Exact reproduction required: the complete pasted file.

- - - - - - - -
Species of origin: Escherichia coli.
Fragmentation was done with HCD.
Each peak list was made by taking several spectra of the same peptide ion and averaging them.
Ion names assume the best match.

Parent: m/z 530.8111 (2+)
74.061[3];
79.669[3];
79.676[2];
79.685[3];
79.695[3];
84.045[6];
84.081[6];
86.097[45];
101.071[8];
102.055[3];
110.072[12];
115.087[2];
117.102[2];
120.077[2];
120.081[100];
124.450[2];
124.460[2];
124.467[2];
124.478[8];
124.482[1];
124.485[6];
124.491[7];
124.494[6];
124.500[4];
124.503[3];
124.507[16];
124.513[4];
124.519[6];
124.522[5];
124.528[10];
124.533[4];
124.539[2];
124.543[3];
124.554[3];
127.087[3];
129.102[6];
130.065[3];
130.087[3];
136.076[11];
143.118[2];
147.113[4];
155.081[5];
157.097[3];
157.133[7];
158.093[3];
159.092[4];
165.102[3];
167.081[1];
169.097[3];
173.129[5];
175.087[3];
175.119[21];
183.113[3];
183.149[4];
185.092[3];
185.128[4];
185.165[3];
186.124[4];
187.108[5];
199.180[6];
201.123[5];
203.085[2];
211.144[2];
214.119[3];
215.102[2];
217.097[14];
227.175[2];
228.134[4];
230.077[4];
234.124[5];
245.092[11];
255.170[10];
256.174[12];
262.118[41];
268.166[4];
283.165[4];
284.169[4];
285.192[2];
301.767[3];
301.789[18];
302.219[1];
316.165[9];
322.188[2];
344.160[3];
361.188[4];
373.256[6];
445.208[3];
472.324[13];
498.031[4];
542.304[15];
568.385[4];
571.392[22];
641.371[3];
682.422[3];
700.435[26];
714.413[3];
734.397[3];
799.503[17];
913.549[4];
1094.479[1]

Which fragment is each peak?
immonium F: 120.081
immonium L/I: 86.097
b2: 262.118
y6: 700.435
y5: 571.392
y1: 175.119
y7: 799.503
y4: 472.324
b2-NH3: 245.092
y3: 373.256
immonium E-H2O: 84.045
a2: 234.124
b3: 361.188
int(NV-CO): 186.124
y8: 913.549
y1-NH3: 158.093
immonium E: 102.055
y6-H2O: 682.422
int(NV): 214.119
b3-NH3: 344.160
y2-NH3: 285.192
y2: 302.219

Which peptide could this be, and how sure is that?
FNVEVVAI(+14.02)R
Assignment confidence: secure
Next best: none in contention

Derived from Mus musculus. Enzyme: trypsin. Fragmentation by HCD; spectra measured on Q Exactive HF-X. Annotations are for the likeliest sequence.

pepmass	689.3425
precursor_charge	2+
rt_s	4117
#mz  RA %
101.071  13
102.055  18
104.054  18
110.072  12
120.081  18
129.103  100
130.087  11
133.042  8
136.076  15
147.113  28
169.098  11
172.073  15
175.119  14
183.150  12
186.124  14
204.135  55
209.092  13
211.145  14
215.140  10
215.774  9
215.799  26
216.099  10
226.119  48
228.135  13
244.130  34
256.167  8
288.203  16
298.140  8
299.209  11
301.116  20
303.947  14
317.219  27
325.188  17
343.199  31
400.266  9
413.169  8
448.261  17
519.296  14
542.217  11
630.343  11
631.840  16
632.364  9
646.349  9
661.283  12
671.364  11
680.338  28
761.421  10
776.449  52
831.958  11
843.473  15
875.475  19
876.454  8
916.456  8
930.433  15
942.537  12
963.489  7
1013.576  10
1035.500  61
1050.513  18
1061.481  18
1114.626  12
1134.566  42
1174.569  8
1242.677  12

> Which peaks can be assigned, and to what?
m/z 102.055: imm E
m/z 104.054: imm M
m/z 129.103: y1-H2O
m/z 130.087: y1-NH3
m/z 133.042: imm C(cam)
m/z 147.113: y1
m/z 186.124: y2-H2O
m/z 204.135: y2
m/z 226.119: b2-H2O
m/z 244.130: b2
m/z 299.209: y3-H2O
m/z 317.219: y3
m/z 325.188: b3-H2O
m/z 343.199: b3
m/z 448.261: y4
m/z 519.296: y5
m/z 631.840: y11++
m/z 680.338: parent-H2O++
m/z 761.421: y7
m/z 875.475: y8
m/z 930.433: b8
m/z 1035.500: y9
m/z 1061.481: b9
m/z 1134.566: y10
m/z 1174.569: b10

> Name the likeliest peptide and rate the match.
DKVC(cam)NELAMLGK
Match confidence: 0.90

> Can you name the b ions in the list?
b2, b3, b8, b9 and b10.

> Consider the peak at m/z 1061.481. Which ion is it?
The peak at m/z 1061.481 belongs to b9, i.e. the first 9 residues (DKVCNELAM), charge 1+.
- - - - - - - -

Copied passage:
Species of origin: Escherichia coli.
Fragmentation was done with HCD.
Each peak list was made by taking several spectra of the same peptide ion and averaging them.
Ion names assume the best match.

Parent: m/z 530.8111 (2+)
74.061[3];
79.669[3];
79.676[2];
79.685[3];
79.695[3];
84.045[6];
84.081[6];
86.097[45];
101.071[8];
102.055[3];
110.072[12];
115.087[2];
117.102[2];
120.077[2];
120.081[100];
124.450[2];
124.460[2];
124.467[2];
124.478[8];
124.482[1];
124.485[6];
124.491[7];
124.494[6];
124.500[4];
124.503[3];
124.507[16];
124.513[4];
124.519[6];
124.522[5];
124.528[10];
124.533[4];
124.539[2];
124.543[3];
124.554[3];
127.087[3];
129.102[6];
130.065[3];
130.087[3];
136.076[11];
143.118[2];
147.113[4];
155.081[5];
157.097[3];
157.133[7];
158.093[3];
159.092[4];
165.102[3];
167.081[1];
169.097[3];
173.129[5];
175.087[3];
175.119[21];
183.113[3];
183.149[4];
185.092[3];
185.128[4];
185.165[3];
186.124[4];
187.108[5];
199.180[6];
201.123[5];
203.085[2];
211.144[2];
214.119[3];
215.102[2];
217.097[14];
227.175[2];
228.134[4];
230.077[4];
234.124[5];
245.092[11];
255.170[10];
256.174[12];
262.118[41];
268.166[4];
283.165[4];
284.169[4];
285.192[2];
301.767[3];
301.789[18];
302.219[1];
316.165[9];
322.188[2];
344.160[3];
361.188[4];
373.256[6];
445.208[3];
472.324[13];
498.031[4];
542.304[15];
568.385[4];
571.392[22];
641.371[3];
682.422[3];
700.435[26];
714.413[3];
734.397[3];
799.503[17];
913.549[4];
1094.479[1]

Which fragment is each peak?
immonium F: 120.081
immonium L/I: 86.097
b2: 262.118
y6: 700.435
y5: 571.392
y1: 175.119
y7: 799.503
y4: 472.324
b2-NH3: 245.092
y3: 373.256
immonium E-H2O: 84.045
a2: 234.124
b3: 361.188
int(NV-CO): 186.124
y8: 913.549
y1-NH3: 158.093
immonium E: 102.055
y6-H2O: 682.422
int(NV): 214.119
b3-NH3: 344.160
y2-NH3: 285.192
y2: 302.219

Which peptide could this be, and how sure is that?
FNVEVVAI(+14.02)R
Assignment confidence: secure
Next best: none in contention

Derived from Mus musculus. Enzyme: trypsin. Fragmentation by HCD; spectra measured on Q Exactive HF-X. Annotations are for the likeliest sequence.

pepmass	689.3425
precursor_charge	2+
rt_s	4117
#mz  RA %
101.071  13
102.055  18
104.054  18
110.072  12
120.081  18
129.103  100
130.087  11
133.042  8
136.076  15
147.113  28
169.098  11
172.073  15
175.119  14
183.150  12
186.124  14
204.135  55
209.092  13
211.145  14
215.140  10
215.774  9
215.799  26
216.099  10
226.119  48
228.135  13
244.130  34
256.167  8
288.203  16
298.140  8
299.209  11
301.116  20
303.947  14
317.219  27
325.188  17
343.199  31
400.266  9
413.169  8
448.261  17
519.296  14
542.217  11
630.343  11
631.840  16
632.364  9
646.349  9
661.283  12
671.364  11
680.338  28
761.421  10
776.449  52
831.958  11
843.473  15
875.475  19
876.454  8
916.456  8
930.433  15
942.537  12
963.489  7
1013.576  10
1035.500  61
1050.513  18
1061.481  18
1114.626  12
1134.566  42
1174.569  8
1242.677  12

> Which peaks can be assigned, and to what?
m/z 102.055: imm E
m/z 104.054: imm M
m/z 129.103: y1-H2O
m/z 130.087: y1-NH3
m/z 133.042: imm C(cam)
m/z 147.113: y1
m/z 186.124: y2-H2O
m/z 204.135: y2
m/z 226.119: b2-H2O
m/z 244.130: b2
m/z 299.209: y3-H2O
m/z 317.219: y3
m/z 325.188: b3-H2O
m/z 343.199: b3
m/z 448.261: y4
m/z 519.296: y5
m/z 631.840: y11++
m/z 680.338: parent-H2O++
m/z 761.421: y7
m/z 875.475: y8
m/z 930.433: b8
m/z 1035.500: y9
m/z 1061.481: b9
m/z 1134.566: y10
m/z 1174.569: b10

> Name the likeliest peptide and rate the match.
DKVC(cam)NELAMLGK
Match confidence: 0.90

> Can you name the b ions in the list?
b2, b3, b8, b9 and b10.

> Consider the peak at m/z 1061.481. Which ion is it?
The peak at m/z 1061.481 belongs to b9, i.e. the first 9 residues (DKVCNELAM), charge 1+.